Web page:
Schools are now so fearful of racism allegations that making a tree a mascot is considered a concern because black Americans were once hanged using trees.
In Portland, Oregon, Ida B. Wells-Barnett High School has delayed a vote to adopt an evergreen tree as its mascot because some fear such a mascot would be reminiscent of lynching, the Portland Tribune reported. The school’s current mascot is the Trojans but was set to be changed to evergreens following the suggestion from a committee “comprised of students, staff and community members,” the outlet reported.
“But just before the Portland Public Schools Board of Education’s vote to approve the new mascot Tuesday, March 30, Director Michelle DePass shared community concerns of an unwanted correlation between Ida B. Wells—the historic Black activist, and Pulitzer Prize-winning journalist who documented and crusaded against lynching—and a tree which could conjure up reminders of hanging people with ropes from branches,” the Tribune reported.
DePass asked the mascot committee if they considered any concerns when coming up with the new mascot.
“I think everyone comes with blind spots and I think that might’ve been a really big blind spot,” she said.
It is unclear just how many community members expressed concern about a connection between a tree as a mascot and lynching – or whether those concerns were genuine.
Mascot committee member Martin Osborne told the Tribune that the lynching connection was discussed, but those concerns were put to rest.
“We did talk about it, but we were looking at the symbolism more as a tree of life, than a tree of death,” Osborne, who is black, said in response to DePass’ comments. “You could certainly take it either way, depending upon your position.”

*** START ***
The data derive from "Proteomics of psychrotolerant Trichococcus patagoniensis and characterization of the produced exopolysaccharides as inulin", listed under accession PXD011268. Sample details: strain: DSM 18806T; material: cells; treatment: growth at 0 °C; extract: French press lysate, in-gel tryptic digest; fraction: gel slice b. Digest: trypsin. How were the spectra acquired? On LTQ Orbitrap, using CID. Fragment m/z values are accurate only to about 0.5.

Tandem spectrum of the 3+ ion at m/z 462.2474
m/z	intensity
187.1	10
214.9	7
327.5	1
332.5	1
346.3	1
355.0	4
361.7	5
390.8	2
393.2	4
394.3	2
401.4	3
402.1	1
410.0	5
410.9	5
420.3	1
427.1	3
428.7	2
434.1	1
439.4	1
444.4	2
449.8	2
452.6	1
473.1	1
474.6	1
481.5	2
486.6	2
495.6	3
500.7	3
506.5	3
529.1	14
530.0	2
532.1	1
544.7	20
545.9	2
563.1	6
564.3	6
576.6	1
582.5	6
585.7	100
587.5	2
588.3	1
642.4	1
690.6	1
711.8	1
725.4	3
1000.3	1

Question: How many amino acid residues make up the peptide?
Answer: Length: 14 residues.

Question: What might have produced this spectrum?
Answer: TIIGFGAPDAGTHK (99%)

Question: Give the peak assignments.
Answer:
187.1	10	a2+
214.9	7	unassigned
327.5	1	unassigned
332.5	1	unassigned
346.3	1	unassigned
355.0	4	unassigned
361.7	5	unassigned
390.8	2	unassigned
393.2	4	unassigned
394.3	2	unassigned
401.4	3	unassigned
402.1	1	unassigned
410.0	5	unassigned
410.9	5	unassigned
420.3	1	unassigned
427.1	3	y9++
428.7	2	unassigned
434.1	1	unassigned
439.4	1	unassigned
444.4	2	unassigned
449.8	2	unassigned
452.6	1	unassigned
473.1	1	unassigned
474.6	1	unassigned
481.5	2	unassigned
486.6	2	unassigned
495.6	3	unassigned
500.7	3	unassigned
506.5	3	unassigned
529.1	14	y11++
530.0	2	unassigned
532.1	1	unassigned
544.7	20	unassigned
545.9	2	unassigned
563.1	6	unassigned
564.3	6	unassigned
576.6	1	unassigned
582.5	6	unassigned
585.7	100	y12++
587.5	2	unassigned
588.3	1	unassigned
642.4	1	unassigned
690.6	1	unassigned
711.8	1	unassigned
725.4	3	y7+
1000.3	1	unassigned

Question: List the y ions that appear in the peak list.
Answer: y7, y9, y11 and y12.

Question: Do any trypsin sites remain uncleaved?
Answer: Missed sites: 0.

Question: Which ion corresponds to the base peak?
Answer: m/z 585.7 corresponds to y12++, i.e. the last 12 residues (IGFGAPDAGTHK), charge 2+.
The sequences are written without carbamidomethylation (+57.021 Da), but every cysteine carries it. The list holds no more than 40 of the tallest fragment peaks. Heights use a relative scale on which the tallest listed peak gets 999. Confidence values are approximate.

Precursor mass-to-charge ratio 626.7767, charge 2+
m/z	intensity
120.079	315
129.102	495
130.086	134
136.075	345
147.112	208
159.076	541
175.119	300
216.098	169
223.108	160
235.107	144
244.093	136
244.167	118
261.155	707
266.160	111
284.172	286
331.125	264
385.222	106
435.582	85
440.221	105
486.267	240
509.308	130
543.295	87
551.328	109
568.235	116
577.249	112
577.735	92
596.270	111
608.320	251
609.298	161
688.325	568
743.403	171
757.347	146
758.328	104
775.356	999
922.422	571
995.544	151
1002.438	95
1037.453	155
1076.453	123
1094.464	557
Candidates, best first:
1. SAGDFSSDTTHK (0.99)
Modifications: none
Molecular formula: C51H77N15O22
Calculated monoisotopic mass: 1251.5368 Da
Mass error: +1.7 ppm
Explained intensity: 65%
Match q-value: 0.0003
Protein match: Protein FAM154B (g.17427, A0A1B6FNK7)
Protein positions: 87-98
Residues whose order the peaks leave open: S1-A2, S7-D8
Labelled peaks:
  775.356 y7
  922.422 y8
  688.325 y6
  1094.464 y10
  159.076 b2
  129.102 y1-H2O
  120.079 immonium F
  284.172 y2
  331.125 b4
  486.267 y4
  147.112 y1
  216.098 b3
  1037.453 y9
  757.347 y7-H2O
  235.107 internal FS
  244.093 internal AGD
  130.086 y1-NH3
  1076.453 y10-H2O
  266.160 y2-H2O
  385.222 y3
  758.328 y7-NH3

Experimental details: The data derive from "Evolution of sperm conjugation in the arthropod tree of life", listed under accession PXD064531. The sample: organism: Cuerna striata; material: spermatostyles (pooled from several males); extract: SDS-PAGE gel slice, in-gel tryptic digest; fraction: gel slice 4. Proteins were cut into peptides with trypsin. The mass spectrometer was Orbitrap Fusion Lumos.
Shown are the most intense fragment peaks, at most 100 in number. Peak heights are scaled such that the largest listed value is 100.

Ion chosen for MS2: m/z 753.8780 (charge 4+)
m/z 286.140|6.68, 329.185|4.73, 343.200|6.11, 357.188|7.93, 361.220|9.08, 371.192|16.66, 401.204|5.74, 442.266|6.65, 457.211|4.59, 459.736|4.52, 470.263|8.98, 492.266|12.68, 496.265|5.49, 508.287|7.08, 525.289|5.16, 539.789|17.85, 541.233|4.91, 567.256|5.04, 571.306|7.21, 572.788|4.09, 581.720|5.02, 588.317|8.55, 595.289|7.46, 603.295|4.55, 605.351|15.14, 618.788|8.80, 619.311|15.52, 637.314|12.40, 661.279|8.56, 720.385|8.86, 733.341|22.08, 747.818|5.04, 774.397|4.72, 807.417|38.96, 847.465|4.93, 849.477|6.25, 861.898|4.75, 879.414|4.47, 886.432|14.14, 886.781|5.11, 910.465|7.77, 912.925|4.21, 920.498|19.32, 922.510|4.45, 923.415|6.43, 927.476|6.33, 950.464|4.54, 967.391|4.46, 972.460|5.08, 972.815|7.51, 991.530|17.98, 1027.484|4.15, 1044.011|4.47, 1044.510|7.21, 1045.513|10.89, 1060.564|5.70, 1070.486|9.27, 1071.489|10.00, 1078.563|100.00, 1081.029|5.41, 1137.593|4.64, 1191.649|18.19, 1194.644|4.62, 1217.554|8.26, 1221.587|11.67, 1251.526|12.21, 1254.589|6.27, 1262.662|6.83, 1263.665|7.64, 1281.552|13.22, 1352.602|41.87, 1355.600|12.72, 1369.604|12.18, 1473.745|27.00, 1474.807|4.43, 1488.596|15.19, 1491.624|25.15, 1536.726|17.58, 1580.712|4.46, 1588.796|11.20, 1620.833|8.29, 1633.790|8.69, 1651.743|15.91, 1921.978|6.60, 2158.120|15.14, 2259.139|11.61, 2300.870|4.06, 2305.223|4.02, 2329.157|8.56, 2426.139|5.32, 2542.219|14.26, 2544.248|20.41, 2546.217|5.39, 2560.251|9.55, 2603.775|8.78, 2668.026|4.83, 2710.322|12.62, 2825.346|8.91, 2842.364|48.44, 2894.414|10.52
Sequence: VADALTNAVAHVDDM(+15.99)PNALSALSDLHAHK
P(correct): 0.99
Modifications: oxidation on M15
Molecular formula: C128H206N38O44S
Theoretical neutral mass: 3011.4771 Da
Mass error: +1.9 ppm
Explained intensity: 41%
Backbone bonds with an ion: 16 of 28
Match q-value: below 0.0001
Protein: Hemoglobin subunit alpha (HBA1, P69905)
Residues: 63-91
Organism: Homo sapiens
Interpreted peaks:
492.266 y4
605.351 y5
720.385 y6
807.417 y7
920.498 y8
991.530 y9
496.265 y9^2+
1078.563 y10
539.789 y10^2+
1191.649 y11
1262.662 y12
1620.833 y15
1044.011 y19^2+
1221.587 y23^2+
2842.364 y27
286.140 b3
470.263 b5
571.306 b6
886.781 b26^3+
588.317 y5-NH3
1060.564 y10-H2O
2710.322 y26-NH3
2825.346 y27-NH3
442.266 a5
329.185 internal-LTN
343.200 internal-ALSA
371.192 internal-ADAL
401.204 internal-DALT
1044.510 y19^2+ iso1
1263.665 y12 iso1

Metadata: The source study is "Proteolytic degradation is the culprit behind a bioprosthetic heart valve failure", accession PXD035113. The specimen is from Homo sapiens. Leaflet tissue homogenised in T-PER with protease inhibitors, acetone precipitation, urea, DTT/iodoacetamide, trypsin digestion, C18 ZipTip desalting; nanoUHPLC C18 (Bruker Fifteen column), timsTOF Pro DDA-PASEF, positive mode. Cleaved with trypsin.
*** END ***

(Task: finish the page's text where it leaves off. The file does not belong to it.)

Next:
Osborne added that the committee’s suggestion of the evergreen “had nothing to do with the horrible history of lynching in the United States.”
“Lynching trees typically are not evergreens,” Osborne informed the committee, explaining that trees with larger lower branches were what were used in the south.
DePass, who is also black, called on other board members to agree with her in viewing the new mascot as a racist symbol.
“Lynching is a really difficult topic to talk about and as a sole Black board member, I invite you, beg you, implore you to join me in disrupting the situations, practices, that are racist. I can’t do this by myself,” she said, according to the Tribune.
Filip Hristic, the Wells-Barnett High School’s principal, told the board that Wells’ family has generally been supportive of the school’s attempts to honor her legacy, though he said he, too, worried about the perceived connection to lynching.
“We take this seriously and I definitely want to follow that commitment to protect, preserve and promote the legacy of Ida B. Wells,” Hristic said, adding that the Wells-Barnett family hadn’t been contacted about the mascot.
“The focus and opportunity was really to marry this sentiment that we heard from a lot of our stakeholders during our naming process, which was the desire for a local connection,” Hristic added. “Ida B. Wells was somebody who stood strong and stood proud against what Woodrow Wilson and many others promoted.”